Historical Darien, Georgia

Along Georgia’s coast, half way between Savannah and the St. Marys River lies McIntosh County, and the town of Darien. Today, Darien is a quiet town and travelers who fail to explore the lands along US 17 will pass by without realizing the historical significance of the area and its place in Georgia’s beginnings.

Two and a half centuries ago, John MacIntosh Mohr led 176 other Scottish Highlanders in a little fleet of small boats from the fledging settlement of Savannah to Barnwell’s Bluff on the Altamaha River. The new town they built was not the first English settlement on this strategic site. In 1720, 13 years before Savannah and the colony of Georgia were founded, a successful planter from the Carolina colony, John Barnwell, persuaded the British government that a fort on the Altamaha was needed to defend Charles Town (Charleston) from the Spanish in Florida. The next year Colonel Barnwell and an independent company of foot soldiers arrived and began construction of Fort King George. For six years, the first fort was garrisoned by the Independent Company. During that time, over 140 soldiers died of sickness. In 1727 the garrison was withdrawn to Port Royal and the fort was abandoned.

But the Spanish threat to British colonies on the Southern coast remained. In 1733 James Edward Oglethorpe founded the town of Savannah and the colony of Georgia. Three years later the Highlanders arrived at Barnwell’s Bluff and Darien was born. The new settlement was not to be an isolated fort as Fort King George had been but a town of permanent character. The Scots brought with them their families and a minister, Reverend John McLeod. A small Chapel was built and the first Presbyterian Church of Darien was founded.

With the arrival of the Scots, the area began to flourish in spite of the continuing, Spanish threat. It was this threat that gave Darien its existence as it did for the town and fort of Frederica on St. Simons Island (also established in 1736). Proof that the threat came in 1739 when Britain and Spain formally declared war. Oglethorpe’s preliminary forays against St. Augustine were unsuccessful but did delay the Spanish assault. When the attack did come in 1742, it was from Darien that Oglethorpe summoned Highlanders to assist in the defense of Fort Frederica. They came and distinguished themselves in the Battle of Bloody Marsh. The British victory was to be the end of the Spanish threat to the English colonies in America.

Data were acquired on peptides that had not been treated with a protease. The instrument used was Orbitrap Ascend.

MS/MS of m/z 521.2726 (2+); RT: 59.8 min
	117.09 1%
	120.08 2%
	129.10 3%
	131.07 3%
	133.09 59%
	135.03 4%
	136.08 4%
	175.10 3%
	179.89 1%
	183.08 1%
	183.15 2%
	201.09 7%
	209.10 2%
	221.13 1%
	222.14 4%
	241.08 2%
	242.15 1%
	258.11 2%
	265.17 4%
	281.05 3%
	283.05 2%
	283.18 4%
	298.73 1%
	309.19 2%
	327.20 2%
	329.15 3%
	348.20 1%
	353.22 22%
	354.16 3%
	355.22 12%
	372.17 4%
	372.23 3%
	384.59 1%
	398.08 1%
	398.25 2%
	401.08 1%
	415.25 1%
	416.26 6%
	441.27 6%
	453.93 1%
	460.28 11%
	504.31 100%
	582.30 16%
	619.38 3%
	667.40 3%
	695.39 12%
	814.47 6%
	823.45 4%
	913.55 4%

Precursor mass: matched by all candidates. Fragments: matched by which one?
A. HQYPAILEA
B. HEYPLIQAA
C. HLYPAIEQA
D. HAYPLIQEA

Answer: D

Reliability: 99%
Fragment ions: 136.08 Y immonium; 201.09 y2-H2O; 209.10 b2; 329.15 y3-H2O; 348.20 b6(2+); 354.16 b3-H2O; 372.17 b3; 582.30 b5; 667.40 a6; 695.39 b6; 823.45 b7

In the peace that followed the war with Spain, the Scots turned to building the thriving community of Darien. Lands were granted and cleared and prosperous plantations established. The territory of the colony was divided into parishes. The district around Darien was part of St. Andrews Parish. The Revolution again called forth the fighting spirit of the Scots and the name of McIntosh was written into American history. Lachlan, William and John were all officers for the Patriot’s cause. The legendary General Lachlan McIntosh commanded the first Georgia militia. It says something of the clan and times that he is probably best known for the duel he fought with Button Gwinnett, president of the Revolutionary Government of Georgia. Gwinnett died of his wounds and McIntosh was sent north as a brigadier general to fight against the British.

Following the Revolution the new state of Georgia was reorganized into counties, most of which were named after Revolutionary heroes. St. Andrews Parish became part of Liberty County. In 1793 McIntosh County was split off from Liberty County and renamed after its most famous family. The seat of county government was established at Sapelo Main (now Eulonia) and court was held in the home of John Houston McIntosh until a new courthouse could be built.

For Darien it was a time of growing prosperity as its plantations produced cotton, rice, and indigo for world markets and the Altamaha River became the Highway for great rafts of pine, oak, and cypress. The growing importance of Darien to the economic life of McIntosh County lead to the transfer there of the county seat from Eulonia in 1819. The town experienced its times of trouble as it was ravaged by a great fire in 1813 and a disastrous hurricane a year later. The severest blow came in 1863 when Union troops attacked from St. Simons and burned virtually every building in Darien.

Despite the devastation Darien recovered when the era of lumbering reached its peak after the war. The town became a thriving international port in the 1890’s. But modern ideas of conservation and reforestation were unknown then. By 1900 the depletion of the forests brought the boom to an end. The building of Georgia Coast and Piedmont Railroad through Darien failed to stem the decline. The G. C. and P. was affectionately known as the “Get Out Crackers and Push” and it failed as US 17 pushed south in the 1920’s. Today much of the physical evidence of this colorful history has disappeared but the beauty of the countryside remains.

by Hanley Bennett